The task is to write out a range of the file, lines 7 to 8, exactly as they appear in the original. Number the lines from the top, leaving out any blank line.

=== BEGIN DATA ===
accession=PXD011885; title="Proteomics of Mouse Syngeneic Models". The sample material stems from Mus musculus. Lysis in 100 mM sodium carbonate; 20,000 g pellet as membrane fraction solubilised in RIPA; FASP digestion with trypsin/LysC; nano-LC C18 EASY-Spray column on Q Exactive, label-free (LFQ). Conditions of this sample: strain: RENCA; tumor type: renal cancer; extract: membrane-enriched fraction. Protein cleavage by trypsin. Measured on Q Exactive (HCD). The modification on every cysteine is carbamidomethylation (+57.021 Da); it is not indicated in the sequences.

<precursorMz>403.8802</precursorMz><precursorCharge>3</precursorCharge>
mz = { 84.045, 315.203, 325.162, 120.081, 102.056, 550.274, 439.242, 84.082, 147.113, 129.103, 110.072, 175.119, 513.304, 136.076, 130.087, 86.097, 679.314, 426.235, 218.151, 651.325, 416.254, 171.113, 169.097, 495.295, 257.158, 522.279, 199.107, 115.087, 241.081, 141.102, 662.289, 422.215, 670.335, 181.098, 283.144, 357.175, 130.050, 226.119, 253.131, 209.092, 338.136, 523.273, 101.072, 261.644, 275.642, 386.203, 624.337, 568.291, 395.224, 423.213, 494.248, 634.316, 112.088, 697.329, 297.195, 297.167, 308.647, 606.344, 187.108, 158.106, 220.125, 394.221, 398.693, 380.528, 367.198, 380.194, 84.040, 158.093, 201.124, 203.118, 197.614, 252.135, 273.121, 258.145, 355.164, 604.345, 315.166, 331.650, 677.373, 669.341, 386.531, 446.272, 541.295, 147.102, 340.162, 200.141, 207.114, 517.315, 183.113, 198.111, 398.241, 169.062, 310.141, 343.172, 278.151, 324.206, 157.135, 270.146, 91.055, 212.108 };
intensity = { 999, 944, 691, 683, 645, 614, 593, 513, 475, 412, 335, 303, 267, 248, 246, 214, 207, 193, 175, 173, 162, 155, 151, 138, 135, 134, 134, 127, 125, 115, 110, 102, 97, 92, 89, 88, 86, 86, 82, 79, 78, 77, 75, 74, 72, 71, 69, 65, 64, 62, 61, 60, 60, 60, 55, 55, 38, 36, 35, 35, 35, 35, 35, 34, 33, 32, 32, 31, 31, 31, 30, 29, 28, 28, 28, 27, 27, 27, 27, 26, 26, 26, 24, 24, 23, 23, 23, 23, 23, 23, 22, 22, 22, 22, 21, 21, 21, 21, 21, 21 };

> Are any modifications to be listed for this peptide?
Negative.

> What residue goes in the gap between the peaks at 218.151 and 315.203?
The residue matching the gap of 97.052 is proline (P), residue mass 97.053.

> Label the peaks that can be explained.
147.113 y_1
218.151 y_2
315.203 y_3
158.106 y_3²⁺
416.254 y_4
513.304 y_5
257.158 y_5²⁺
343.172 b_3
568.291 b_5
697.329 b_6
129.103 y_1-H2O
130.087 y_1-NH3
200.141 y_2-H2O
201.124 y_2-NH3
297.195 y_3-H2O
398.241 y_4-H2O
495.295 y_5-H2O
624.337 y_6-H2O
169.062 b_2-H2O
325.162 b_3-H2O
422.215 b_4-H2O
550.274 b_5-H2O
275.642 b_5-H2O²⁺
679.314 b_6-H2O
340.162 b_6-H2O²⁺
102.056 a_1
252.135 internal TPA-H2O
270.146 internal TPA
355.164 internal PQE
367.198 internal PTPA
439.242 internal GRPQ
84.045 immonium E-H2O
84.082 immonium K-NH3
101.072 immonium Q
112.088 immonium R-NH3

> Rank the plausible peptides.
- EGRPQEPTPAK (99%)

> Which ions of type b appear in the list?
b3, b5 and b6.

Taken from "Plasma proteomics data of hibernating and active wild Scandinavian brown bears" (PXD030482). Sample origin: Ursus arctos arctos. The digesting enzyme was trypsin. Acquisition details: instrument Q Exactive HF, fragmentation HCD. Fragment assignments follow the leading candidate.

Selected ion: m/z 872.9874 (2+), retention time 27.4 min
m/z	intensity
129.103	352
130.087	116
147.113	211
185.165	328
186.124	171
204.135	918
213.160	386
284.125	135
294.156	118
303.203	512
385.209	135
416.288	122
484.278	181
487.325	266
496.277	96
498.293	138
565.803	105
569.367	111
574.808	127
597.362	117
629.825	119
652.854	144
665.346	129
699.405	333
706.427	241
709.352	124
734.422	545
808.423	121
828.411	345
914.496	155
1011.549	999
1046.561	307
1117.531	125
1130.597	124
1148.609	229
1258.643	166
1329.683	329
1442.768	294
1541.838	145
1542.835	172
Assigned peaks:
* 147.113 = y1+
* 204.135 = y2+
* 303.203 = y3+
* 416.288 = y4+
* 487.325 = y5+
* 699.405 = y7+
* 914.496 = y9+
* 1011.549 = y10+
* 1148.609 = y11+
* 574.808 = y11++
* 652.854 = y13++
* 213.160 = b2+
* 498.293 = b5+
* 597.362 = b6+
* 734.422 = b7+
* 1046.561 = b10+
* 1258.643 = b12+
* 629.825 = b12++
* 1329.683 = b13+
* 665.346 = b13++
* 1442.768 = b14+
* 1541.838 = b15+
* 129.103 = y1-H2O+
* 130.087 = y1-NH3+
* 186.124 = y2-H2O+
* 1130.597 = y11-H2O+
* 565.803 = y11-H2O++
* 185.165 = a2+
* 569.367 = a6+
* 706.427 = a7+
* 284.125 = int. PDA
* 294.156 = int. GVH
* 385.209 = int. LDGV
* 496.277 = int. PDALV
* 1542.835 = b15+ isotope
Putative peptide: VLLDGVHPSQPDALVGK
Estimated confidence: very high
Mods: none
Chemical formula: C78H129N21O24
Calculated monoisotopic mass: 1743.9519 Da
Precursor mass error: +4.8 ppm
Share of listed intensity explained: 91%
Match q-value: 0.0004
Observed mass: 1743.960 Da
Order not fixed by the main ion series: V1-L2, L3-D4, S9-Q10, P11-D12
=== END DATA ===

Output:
> What residue goes in the gap between the peaks at 218.151 and 315.203?
The residue matching the gap of 97.052 is proline (P), residue mass 97.053.